Defendant argues that the right to privacy inures to every citizen, whether married or single. However this right is circumscribed by the test stated in Roe v. Wade, supra. The right to privacy does not go so far as to give one "an unlimited right to do with one's body as one pleases" (whether married or single), but it may be regulated by the State if such regulation is justified by "a compelling state interest."
In State v. Barr, 110 N.J. Super. 365, 368 (App. Div. 1970), (Barr's conviction was reversed in State v. Clark, supra, on other grounds previously discussed) the court referred to Justice Goldberg's concurring opinion in Griswold v. Connecticut, 381 U.S. 479, 85 S. Ct. 1678, 14 L. Ed. 2d 510 (1965), as follows:
A state may significantly encroach on a person's liberty upon showing a subordinating state interest which is compelling or that the enacted law is necessary to the accomplishment of a permissible state policy. Id. at 497, 85 S. Ct. 1678. It was in this reference that the Justice stated. "The State of Connecticut does have statutes, the constitutionality of which is beyond doubt, which prohibit adultery and fornication." [at 498, 85 S. Ct. at 1689; emphasis supplied].
As set forth in Clark, the State has a proper and continuing interest in preventing the birth of illegitimate children, possible by-products of fornication.
Health is also a legitimate sphere for regulation by the State, which may place limitations on the right to privacy where the individual and general public's health is involved. See Roe v. Wade, supra, and Jacobson v. Massachusetts, 197 U.S. 11, 25 S. Ct. 358, 49 L. Ed. 643 (1905).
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There is a rampant problem with venereal disease in our area. See Today's VD Problem 1974 published by the American Social Health Association, containing nationwide statistics on the prevalence of such diseases. It is also to be noted that the State regulates the right of marriage by compelling a blood test for venereal disease, and a certificate must show "the applicant [for a marriage license] either is not infected with syphilis or is not in a stage of that disease which is likely to become communicable." N.J.S.A. 37:1-20 et seq.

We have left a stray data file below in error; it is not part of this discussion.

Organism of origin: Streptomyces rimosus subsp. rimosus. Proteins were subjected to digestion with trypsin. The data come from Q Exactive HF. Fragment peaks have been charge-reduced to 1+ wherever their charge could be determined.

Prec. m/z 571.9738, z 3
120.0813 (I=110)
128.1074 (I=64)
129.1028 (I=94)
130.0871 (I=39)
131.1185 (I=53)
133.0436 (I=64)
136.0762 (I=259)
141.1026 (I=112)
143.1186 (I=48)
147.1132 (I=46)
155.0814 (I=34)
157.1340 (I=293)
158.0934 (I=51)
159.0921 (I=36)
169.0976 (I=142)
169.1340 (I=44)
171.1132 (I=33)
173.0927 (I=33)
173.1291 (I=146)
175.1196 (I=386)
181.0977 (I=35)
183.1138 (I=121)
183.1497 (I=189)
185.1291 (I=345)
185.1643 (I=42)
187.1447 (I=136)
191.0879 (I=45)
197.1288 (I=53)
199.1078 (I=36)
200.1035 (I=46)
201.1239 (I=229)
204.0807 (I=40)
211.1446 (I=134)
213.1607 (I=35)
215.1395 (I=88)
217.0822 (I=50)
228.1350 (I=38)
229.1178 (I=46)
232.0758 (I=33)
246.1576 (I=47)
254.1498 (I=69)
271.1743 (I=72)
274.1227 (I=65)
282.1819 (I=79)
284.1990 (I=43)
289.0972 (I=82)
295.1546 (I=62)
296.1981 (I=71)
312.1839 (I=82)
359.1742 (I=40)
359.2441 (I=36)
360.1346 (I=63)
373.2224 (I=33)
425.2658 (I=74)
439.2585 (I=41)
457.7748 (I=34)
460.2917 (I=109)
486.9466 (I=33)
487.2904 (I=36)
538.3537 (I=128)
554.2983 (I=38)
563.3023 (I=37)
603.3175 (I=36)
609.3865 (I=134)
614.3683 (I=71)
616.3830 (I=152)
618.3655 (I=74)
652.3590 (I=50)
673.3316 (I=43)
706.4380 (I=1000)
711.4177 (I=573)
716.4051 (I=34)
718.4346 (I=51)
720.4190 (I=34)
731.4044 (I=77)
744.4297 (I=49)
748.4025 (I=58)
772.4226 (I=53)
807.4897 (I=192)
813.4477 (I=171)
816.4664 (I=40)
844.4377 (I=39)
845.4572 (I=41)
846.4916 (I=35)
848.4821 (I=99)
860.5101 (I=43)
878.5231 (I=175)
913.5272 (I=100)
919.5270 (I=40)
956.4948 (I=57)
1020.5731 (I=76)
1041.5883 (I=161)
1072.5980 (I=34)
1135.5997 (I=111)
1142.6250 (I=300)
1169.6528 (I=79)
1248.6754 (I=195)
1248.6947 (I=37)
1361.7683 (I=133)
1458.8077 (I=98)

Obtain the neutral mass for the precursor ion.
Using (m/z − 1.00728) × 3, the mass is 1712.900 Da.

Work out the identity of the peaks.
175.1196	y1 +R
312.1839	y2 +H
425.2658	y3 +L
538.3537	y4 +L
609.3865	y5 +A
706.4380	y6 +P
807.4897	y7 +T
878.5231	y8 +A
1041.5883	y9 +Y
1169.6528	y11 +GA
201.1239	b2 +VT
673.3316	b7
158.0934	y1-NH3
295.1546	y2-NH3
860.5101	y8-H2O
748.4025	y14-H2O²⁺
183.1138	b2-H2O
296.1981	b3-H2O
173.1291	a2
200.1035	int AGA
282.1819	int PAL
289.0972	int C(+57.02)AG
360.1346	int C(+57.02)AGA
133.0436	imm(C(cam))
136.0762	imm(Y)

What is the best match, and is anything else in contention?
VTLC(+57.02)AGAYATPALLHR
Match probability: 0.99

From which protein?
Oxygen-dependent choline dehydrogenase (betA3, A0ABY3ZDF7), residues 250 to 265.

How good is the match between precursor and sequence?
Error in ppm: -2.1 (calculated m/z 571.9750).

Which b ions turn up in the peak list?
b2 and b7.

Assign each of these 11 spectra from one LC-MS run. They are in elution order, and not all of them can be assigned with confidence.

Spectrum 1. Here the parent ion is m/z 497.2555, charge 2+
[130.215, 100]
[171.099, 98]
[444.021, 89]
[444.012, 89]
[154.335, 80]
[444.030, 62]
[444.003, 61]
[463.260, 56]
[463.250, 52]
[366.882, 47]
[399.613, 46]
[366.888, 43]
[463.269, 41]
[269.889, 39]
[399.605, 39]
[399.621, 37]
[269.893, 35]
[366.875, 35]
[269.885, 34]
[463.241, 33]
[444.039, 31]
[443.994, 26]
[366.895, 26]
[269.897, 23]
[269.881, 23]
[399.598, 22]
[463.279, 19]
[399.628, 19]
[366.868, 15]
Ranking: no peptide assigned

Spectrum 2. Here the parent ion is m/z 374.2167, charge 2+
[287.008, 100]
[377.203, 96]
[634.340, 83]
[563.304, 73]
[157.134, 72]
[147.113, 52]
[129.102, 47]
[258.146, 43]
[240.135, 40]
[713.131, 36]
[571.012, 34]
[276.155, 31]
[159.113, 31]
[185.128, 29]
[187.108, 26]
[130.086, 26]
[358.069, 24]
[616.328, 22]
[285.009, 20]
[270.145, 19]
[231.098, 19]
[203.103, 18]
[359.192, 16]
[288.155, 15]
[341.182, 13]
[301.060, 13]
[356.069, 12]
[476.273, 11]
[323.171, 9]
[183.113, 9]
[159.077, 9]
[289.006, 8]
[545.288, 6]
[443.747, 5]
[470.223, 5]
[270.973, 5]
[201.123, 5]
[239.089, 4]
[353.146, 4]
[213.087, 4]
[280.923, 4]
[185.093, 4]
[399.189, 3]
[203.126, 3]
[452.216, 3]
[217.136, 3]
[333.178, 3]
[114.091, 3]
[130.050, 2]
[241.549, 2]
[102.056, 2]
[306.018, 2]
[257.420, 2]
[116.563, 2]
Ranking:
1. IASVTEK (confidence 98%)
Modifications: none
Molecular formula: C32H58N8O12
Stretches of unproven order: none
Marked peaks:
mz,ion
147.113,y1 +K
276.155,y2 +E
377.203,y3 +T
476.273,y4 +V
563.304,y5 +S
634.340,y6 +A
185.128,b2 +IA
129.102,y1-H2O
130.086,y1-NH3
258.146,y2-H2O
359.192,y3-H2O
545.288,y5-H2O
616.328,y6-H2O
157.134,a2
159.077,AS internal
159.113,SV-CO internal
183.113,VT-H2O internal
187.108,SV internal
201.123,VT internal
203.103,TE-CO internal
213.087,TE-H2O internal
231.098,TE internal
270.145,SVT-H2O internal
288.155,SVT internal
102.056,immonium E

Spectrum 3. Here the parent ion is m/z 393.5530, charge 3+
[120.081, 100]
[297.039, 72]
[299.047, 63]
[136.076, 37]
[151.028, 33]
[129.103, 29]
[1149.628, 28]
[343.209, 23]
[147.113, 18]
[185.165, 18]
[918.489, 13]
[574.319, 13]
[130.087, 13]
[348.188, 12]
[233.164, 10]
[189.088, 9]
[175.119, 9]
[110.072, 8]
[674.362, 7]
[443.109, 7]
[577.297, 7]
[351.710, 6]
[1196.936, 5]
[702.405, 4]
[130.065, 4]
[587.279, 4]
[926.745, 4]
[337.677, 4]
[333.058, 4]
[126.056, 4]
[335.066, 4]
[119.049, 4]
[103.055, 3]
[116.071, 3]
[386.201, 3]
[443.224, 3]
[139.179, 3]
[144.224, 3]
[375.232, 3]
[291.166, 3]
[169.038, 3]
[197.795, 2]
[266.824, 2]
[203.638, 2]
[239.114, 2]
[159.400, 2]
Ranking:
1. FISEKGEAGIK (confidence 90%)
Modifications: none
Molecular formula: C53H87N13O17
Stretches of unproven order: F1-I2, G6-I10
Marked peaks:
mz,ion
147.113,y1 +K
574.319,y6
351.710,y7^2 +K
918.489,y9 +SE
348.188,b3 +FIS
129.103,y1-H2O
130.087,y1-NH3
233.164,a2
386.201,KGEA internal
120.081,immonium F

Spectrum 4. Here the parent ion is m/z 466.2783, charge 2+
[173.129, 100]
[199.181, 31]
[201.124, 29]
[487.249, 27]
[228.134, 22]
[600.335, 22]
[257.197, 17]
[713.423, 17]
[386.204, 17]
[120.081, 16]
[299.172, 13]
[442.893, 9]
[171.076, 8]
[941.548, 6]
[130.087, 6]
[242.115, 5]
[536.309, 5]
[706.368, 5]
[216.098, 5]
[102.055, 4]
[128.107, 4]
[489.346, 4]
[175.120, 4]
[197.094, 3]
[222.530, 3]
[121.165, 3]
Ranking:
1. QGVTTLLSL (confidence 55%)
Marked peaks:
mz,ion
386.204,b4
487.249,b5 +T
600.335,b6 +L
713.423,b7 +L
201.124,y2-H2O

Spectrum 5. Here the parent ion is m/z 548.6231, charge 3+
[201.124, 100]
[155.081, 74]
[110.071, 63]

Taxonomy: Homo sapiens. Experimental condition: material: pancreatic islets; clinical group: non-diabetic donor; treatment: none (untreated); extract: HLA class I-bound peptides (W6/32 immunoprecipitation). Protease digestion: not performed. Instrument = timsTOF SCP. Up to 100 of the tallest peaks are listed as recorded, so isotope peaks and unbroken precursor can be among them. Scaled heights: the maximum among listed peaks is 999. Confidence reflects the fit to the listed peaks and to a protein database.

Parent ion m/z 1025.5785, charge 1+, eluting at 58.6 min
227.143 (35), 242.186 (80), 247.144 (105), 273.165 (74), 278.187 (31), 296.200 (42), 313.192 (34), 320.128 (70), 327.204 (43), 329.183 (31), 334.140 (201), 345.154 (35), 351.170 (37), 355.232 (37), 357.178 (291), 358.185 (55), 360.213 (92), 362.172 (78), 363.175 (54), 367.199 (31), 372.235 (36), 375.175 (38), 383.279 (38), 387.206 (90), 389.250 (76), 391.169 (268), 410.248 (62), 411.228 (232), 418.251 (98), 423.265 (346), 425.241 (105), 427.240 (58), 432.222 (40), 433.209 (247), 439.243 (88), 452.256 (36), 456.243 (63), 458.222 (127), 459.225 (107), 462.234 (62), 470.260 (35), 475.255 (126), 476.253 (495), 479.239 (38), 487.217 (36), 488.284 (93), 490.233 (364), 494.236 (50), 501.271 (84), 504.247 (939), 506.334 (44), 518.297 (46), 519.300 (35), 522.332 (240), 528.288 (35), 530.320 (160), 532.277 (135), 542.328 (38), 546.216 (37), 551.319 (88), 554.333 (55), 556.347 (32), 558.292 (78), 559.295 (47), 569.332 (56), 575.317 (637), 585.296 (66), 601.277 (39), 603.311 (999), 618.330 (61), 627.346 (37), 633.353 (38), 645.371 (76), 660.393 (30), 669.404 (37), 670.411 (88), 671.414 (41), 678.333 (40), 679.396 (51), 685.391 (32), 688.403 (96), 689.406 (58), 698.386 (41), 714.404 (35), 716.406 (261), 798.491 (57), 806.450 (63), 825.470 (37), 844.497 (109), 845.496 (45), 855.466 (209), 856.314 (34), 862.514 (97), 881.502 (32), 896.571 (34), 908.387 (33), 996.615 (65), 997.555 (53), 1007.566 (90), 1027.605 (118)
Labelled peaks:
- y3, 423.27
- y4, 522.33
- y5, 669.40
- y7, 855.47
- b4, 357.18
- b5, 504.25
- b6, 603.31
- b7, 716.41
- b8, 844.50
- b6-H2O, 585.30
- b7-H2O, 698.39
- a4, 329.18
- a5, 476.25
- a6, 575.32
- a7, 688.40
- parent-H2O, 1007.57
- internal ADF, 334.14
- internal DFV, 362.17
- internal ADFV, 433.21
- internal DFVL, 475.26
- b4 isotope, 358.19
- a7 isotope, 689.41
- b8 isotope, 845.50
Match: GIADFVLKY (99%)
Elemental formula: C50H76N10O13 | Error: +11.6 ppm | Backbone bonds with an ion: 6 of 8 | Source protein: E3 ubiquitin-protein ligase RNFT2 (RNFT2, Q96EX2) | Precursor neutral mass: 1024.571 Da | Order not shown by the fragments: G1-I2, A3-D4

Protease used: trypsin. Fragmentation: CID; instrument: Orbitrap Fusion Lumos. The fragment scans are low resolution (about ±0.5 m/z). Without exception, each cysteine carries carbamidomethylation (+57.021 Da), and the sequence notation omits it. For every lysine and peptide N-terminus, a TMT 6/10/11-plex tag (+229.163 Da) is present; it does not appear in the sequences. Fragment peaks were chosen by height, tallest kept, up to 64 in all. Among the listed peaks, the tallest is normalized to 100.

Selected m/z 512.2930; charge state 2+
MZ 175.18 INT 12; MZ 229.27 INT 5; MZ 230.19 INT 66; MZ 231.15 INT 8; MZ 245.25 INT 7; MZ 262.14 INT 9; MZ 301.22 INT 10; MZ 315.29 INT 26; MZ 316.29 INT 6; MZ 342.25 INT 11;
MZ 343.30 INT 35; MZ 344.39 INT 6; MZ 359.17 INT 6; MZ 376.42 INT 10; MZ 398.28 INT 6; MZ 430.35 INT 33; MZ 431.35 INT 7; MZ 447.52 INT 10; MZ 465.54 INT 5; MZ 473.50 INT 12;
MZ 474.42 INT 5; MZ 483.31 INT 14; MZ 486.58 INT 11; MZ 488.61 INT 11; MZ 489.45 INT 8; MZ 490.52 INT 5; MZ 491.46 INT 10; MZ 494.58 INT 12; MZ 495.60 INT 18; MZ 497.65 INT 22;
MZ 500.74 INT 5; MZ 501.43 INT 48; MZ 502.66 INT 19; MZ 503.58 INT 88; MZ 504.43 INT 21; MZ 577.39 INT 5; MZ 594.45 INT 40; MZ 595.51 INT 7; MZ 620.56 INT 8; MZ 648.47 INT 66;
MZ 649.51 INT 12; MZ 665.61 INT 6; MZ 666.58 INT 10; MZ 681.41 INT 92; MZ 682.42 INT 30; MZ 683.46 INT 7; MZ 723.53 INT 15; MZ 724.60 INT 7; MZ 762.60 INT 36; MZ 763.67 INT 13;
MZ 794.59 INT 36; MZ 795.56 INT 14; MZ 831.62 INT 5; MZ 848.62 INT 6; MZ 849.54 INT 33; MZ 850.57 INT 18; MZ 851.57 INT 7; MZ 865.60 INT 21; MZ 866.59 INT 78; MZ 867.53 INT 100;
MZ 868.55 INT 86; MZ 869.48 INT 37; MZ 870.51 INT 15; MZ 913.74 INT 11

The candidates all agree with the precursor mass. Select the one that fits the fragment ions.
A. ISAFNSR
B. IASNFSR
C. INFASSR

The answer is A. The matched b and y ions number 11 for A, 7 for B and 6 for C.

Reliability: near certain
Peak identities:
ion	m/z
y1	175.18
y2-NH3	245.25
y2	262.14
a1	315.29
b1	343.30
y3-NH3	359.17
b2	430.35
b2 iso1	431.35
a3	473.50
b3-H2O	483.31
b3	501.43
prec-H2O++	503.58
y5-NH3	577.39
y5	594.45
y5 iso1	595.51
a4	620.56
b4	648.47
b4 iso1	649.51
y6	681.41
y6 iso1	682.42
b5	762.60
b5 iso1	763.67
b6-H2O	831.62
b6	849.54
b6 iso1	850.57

Defendant also contends "the only basis and purpose for the fornication statute is the establishing of prevailing notions of religious morality." It is true that some of the origins of the statute may be based on religious attitudes prevalent at the time of its adoption in New Jersey (1796). But the existence of those religious motivations do not, per se, make the statute violative of the Establishment Clause. Countervailing weight must be given to current secular purposes.
In order to determine whether the statute (N.J.S.A. 2A:110-1) violates the First Amendment Establishment Clause the two-pronged test as first enunciated in Abington School District v. Schempp, 374 U.S. 203, 222, 83 S. Ct. 1560, 10 L. Ed. 2d 844 (1963), should be applied. In that case, the school prayers decision, the test was set forth as follows: "* * * to withstand the strictures of the Establishment Clause there must be a secular legislative purpose and a primary effect that neither advances nor inhibits religion."
Compelling secular purposes, birth of illegitimate children and venereal disease, have been set forth above in answer to the argument for the right to privacy. The prohibition of fornication by the State neither advances nor inhibits religion and therefore is not a violation of the First Amendment to the United States Constitution.
The court holds that N.J.S.A. 2A:110-1 is constitutional under the First, Fourth, Ninth and Fourteenth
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Amendments to the United States Constitution, and leaves it to the Legislature to determine whether the law should be altered, by downgrading as suggested in State v. Lutz, supra, or abolished as suggested by its absence in the Model Penal Code, now pending before it. "* * * [i]t is for that body, not the courts, to change the law if it chooses to subscribe to a more liberal pattern of sex behavior with young females." State v. Moore, 105 N.J. Super. 567, 571 (App. Div. 1969).
The motion for judgment of acquittal is denied.